Rafaël Rozendaal: Colour, Code, Communication

The image shows a colorful structure of squared shapes. The dominating colors are purple, yellow, and turquoise. It is an NFT animation by Rafaëel Rozendaal and Danny Wolfers.
Rafaël Rozendaal in collaboration with Danny Wolfers, Polychrome Music #7, 2022. Code Reinier Feijen, © Rafaël Rozendaal.

Rafaël Rozendaal: Colour, Code, Communication
April 21 – August 20, 2023
Museum Folkwang

This might be so new that we may not grasp it yet.  

The room of about 1000m2 is filled with 81 stacks on which very flat flat screens are mounted. The images on the screens are divided in two parts, showing numerous colour combinations in a ¾ to ¼ relation above-below. 

Wondering: Is this the museum experience of the 21st century? 

The images on the screens are NFTs, the installation’s title 81 Horizons, 2021. For the untrained eye, there is no difference in the viewing experience to a formerly called digital art work – it’s a screen work. Again, wondering: we are living with screens all day, must they also enter the museum, the last truss of peace and reflection (highly romanticizing here)?  

The installation, notably its screen support, is flat; but the works go deep. The visual experience is beautiful, comforting, and irritating. Nothing happens on these screens, no movement, no pop-ups, no demands. It is like a painting on a screen. 

In his Interaction of Color, Josef Albers explores the deceptive qualities of color through practical experiment. In the beginning he constitutes: “In much the same way as haptic sensations deceive us, so optical illusions deceive. They lead us to “see” and “read” other colors than those with which we are confronted physically.”[1] The reference to Josef Albers has been made before, most notably by the Rafaël Rozendaal himself, and it manifests in Homage #12, shown next to Albers’ work in the permanent collection of Museum Folkwang. 

While Homage #12 is an active – moving – and deceiving play of colour, 81 Horizons is not about deception. It is about a medium and its experience, in this case with regards to colour. Rafaël Rozendaal describes the Internet as his canvas, a playground on which to experiment. The exhibition presents it as a laboratory for both the artist and public. Once you remain still in front of a screen, there is something moving. The eyes make something move, or the brain.  Albers advise with regards to schooling the eye for the numerous tricks of colour: “continuing comparison – observation – “thinking in situations” … making the class aware that discovery and invention are the criteria of creativeness.”[2] The exhibition, in this sense, becomes a class room.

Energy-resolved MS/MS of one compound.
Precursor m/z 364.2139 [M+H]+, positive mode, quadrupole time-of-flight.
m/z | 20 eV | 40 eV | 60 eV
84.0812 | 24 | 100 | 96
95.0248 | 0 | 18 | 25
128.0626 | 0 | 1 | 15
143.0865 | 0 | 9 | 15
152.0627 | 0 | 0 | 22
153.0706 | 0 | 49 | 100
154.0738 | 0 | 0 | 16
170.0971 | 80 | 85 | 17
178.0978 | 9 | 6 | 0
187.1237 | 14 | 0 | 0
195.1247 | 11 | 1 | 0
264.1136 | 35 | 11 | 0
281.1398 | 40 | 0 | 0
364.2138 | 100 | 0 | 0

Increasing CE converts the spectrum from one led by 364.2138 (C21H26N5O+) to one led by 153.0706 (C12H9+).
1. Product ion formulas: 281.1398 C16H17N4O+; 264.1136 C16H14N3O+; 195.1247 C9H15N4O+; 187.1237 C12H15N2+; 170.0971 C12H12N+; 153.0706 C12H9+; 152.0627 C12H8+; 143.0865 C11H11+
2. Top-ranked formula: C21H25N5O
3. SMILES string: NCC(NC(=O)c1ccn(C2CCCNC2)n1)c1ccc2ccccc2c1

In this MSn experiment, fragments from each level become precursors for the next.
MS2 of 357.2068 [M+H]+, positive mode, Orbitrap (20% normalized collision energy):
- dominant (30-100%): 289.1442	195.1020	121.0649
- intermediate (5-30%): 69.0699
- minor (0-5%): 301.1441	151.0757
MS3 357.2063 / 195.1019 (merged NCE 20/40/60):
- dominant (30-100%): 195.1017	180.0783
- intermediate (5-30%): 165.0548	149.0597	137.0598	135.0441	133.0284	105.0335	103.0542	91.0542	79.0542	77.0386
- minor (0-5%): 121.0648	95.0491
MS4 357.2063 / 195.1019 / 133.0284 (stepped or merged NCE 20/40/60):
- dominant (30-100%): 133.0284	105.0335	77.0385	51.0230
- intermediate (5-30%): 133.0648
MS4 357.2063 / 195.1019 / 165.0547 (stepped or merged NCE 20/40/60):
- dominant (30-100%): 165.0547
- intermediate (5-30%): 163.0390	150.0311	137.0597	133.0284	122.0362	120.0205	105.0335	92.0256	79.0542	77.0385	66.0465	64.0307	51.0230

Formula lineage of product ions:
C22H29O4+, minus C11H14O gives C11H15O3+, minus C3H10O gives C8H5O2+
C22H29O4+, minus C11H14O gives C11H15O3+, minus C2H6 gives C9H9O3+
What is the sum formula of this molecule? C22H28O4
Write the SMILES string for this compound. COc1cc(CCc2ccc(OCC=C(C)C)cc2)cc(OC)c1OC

The image shows an radiant structure resembling a flower or abstracted image of an explosion. The structure has a centre with four circumventing levels around. It is the screenshot of a website by Rafaël Rozendaal.
Rafaël Rozendaal, Hybrid Moment .com, 2009. Code Reinier Feijen, Courtesy of the artist and Sammlung Aernoud Bourdrez © Rafaël Rozendaal.

I could stay in this room forever. It is like landscape painting: a sea and a horizon, a field, a beach, a desert, the moon (flattened). As a girl who used to browse the Vogue to choose her favourite accessoires, I set out to choose my favourite colour combination. It is not about beauty here, however. Or rather, the beauty of these images lies not on their surface; perhaps because there is no surface? The image is separated from its support (im-port). 

Thus, very casually, we arrive at the central question: what is – will be – the image in the 21st century? Rafaël Rozendaal is exploring, proposing, and manifesting. It is colour and code, communicated most often via a screen. 

This room is like a private cinema, a cocktail bar, a New Masters’ gallery. One could throw a party in here, a cooking session with Rikrit Tiravania, or a panel on art on screens. If this exhibition shows a way in which screens may be implemented in our daily lives on an artistic level, I’m in. 

The longer I stay, the more I think: maybe this is even advanced. Rafaël Rozendaal creates on a basis of abstraction through reduction. These images are so reduced, with no figuration or reference guiding you, not even a painter’s mark or gesture – you really have to come up with something. The flatness becomes the plane/plain for you to experiment, think, dwell. 

There is the landscape again. Then, it’s egg yolk and vodka, Cynar and absinth, or cognac and Martini (haven’t try that one yet). Or maybe its ice cream: apricot and raspberry, strawberry and vanilla, sweet woodruff and lemon Sorbet. This is fun! Reflectively fun. 

It’s an open labyrinth, or an online article where one word links to another page. Here, one screen links to another idea. And, very casually, I find my favourite colour combination. Can’t picture it though, the camera of my iPhone cannot grasp it yet. 

[1] Josef Albers. Interaction of Color. New Haven, CT: Yale University Press, 1975. 8.
[2] Albers. Interaction of Color. 1975, 9.